Morning Roundup — Stories you may have missed

Kobo Mini/Glo/Touch Triparison (Good E-Reader)

The eBook: Deja Vu all Over Again? (Tech Crunch)

Changes for Retailers as eBook Revolution Moves Abroad (Paid Content)

Hands-on with the Amazon Kindle Paperwhite (ZDnet)

Kindle Daily Deal: Mariana by Susanna Kearsley {and} Heaven is for Real by Todd Burpo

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1 Comment on Morning Roundup — Stories you may have missed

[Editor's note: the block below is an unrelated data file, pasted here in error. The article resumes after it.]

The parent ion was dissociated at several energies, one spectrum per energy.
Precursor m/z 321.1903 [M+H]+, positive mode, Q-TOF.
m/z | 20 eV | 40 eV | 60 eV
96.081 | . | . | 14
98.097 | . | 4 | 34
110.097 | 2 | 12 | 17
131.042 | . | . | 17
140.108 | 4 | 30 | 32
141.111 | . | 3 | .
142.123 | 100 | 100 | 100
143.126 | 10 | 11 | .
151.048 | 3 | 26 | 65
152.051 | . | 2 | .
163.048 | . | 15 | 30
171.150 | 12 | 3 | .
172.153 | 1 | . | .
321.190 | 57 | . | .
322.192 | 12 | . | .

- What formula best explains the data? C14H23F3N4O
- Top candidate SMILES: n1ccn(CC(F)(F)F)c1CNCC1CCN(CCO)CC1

1. Inglis: I would suggest that Kindle’s biesggt growth in the next two years (2012-13) will be *outside* the US. And european ebook adoption will be the key. Basically I think they will face *less* meaningful opposition overseas than locally. B&N do face some soul searching but they have been giving Amazon a serious challenge and likely will continue to do so even if their new-reader market share likely has peaked.Elsewhere, things look better for Amazon:The entry level K4 is already showing up on some international Amazon sites and the (renamed) Keyboard Kindle is everywhere. Even without the lubrication of the special offers, the K4 at US$109 (or equivalent) seriously undercuts most competitors especialy since Amazon doesn’t normally follow tradition and charge significantly more to european customers. Given that Amazon is steadily planting local Kindle stores all over (UK and Germany in place, France next week, Spain and Italy some time after that ) and there is nothing like B&N to mount a broad-based challenge, Amazon will be free to take its time and hit each market in force in order of size and content availability. Its a bit more work to hit 50 small to medium markets than one big one, but with the big one safely in hand the resources to play elsewhere won’t be lacking.I know Europe is supposed to be epub-phillic territory and the Sony brand still carries clout there but the same was true of the UK before the local Kindle store opened up. With ebook adoption rates under 2% on average I suspect the other 98% of those markets will behave a bit differently than the early adopters. (Otherwise, they too would be early adopters. ) And the biesggt difference is that newcomers will care less than early adopters about specs and standards and way more about content and price.Now, I do agree that Kobo is following a rational policy in expanding globally and doing so through partnerships, which gives them a good chance to be a solid #2 worldwide eventually, but in doing so they are going to be stressing the much smaller local independents feeding the early adopter’s generic Adept ecosystem who will find themselves caught in a 3-way squeeze between Kobo, Amazon, and Apple. (iBooks is an afterthought in the US, but it covers some 36 countries already, so it’s bound to have some impact, especially since it peddles non-Adept epub.) The problem is that, like B&N, Kobo doesn’t have the resources to hit 50 markets as fast as Amazon can, even with local allies. So Kobo is likely to expand more slowly than Amazon and their gains are more likely to come from consolidating the existing epub camp around the Kobo stores than from the format agnostic bargain hunters more likely to buy into Kindle. Since I don’t think it is wise to bet against cheaper , I expect there will be more of the latter than the former. Again, content and price trumps specs and standards.Simple test:Both Kobo and Kindle have german ebookstores open and the Kobo reader will hit there in a few weeks. It shouldn’t take more than a few months after that to see how it plays out betwen them.And then we’ll see how the other 98% behaves.Who knows? Maybe they’ll just yawn.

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